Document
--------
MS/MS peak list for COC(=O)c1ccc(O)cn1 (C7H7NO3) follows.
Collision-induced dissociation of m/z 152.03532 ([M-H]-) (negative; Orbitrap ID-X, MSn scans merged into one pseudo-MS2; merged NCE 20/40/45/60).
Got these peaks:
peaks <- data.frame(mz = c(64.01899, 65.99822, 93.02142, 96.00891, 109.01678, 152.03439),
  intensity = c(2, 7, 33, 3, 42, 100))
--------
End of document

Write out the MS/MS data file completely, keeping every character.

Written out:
MS/MS peak list for COC(=O)c1ccc(O)cn1 (C7H7NO3) follows.
Collision-induced dissociation of m/z 152.03532 ([M-H]-) (negative; Orbitrap ID-X, MSn scans merged into one pseudo-MS2; merged NCE 20/40/45/60).
Got these peaks:
peaks <- data.frame(mz = c(64.01899, 65.99822, 93.02142, 96.00891, 109.01678, 152.03439),
  intensity = c(2, 7, 33, 3, 42, 100))